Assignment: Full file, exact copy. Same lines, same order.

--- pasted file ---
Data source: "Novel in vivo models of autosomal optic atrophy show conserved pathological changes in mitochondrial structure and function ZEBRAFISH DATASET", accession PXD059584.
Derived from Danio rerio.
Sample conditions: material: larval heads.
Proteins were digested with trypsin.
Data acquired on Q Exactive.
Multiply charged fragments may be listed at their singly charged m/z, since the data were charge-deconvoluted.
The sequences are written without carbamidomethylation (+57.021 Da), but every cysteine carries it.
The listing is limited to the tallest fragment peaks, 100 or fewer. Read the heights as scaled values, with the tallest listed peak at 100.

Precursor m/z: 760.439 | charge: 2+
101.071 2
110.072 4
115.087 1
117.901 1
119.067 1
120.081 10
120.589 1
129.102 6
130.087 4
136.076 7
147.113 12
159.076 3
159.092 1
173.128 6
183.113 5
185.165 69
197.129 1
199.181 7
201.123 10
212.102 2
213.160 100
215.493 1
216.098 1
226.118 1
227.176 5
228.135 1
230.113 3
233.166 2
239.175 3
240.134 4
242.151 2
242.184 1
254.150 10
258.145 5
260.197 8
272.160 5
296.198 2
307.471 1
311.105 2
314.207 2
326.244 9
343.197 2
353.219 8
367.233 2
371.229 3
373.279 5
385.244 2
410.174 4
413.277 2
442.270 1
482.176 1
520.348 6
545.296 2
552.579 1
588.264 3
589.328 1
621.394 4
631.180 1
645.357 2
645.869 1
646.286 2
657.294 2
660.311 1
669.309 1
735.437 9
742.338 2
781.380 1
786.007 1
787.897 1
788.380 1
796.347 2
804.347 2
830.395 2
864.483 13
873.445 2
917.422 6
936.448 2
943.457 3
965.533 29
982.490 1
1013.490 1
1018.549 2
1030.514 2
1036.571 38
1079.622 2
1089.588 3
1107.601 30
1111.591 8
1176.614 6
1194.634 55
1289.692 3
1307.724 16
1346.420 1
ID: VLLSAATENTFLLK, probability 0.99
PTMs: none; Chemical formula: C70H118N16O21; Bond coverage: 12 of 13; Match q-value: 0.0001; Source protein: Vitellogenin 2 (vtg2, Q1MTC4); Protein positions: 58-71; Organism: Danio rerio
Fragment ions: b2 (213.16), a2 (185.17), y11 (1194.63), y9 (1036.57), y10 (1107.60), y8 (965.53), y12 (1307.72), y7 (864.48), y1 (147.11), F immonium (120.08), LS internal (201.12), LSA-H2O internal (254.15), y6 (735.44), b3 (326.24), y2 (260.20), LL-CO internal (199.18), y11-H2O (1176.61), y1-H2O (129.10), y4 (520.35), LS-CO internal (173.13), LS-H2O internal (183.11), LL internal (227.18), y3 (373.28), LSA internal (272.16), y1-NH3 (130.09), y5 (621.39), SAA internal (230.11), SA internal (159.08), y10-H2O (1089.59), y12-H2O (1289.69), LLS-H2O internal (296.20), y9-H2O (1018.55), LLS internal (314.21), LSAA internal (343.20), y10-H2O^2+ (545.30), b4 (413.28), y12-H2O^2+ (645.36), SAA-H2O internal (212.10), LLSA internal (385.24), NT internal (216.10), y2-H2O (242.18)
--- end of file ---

Data source: "Novel in vivo models of autosomal optic atrophy show conserved pathological changes in mitochondrial structure and function ZEBRAFISH DATASET", accession PXD059584.
Derived from Danio rerio.
Sample conditions: material: larval heads.
Proteins were digested with trypsin.
Data acquired on Q Exactive.
Multiply charged fragments may be listed at their singly charged m/z, since the data were charge-deconvoluted.
The sequences are written without carbamidomethylation (+57.021 Da), but every cysteine carries it.
The listing is limited to the tallest fragment peaks, 100 or fewer. Read the heights as scaled values, with the tallest listed peak at 100.

Precursor m/z: 760.439 | charge: 2+
101.071 2
110.072 4
115.087 1
117.901 1
119.067 1
120.081 10
120.589 1
129.102 6
130.087 4
136.076 7
147.113 12
159.076 3
159.092 1
173.128 6
183.113 5
185.165 69
197.129 1
199.181 7
201.123 10
212.102 2
213.160 100
215.493 1
216.098 1
226.118 1
227.176 5
228.135 1
230.113 3
233.166 2
239.175 3
240.134 4
242.151 2
242.184 1
254.150 10
258.145 5
260.197 8
272.160 5
296.198 2
307.471 1
311.105 2
314.207 2
326.244 9
343.197 2
353.219 8
367.233 2
371.229 3
373.279 5
385.244 2
410.174 4
413.277 2
442.270 1
482.176 1
520.348 6
545.296 2
552.579 1
588.264 3
589.328 1
621.394 4
631.180 1
645.357 2
645.869 1
646.286 2
657.294 2
660.311 1
669.309 1
735.437 9
742.338 2
781.380 1
786.007 1
787.897 1
788.380 1
796.347 2
804.347 2
830.395 2
864.483 13
873.445 2
917.422 6
936.448 2
943.457 3
965.533 29
982.490 1
1013.490 1
1018.549 2
1030.514 2
1036.571 38
1079.622 2
1089.588 3
1107.601 30
1111.591 8
1176.614 6
1194.634 55
1289.692 3
1307.724 16
1346.420 1
ID: VLLSAATENTFLLK, probability 0.99
PTMs: none; Chemical formula: C70H118N16O21; Bond coverage: 12 of 13; Match q-value: 0.0001; Source protein: Vitellogenin 2 (vtg2, Q1MTC4); Protein positions: 58-71; Organism: Danio rerio
Fragment ions: b2 (213.16), a2 (185.17), y11 (1194.63), y9 (1036.57), y10 (1107.60), y8 (965.53), y12 (1307.72), y7 (864.48), y1 (147.11), F immonium (120.08), LS internal (201.12), LSA-H2O internal (254.15), y6 (735.44), b3 (326.24), y2 (260.20), LL-CO internal (199.18), y11-H2O (1176.61), y1-H2O (129.10), y4 (520.35), LS-CO internal (173.13), LS-H2O internal (183.11), LL internal (227.18), y3 (373.28), LSA internal (272.16), y1-NH3 (130.09), y5 (621.39), SAA internal (230.11), SA internal (159.08), y10-H2O (1089.59), y12-H2O (1289.69), LLS-H2O internal (296.20), y9-H2O (1018.55), LLS internal (314.21), LSAA internal (343.20), y10-H2O^2+ (545.30), b4 (413.28), y12-H2O^2+ (645.36), SAA-H2O internal (212.10), LLSA internal (385.24), NT internal (216.10), y2-H2O (242.18)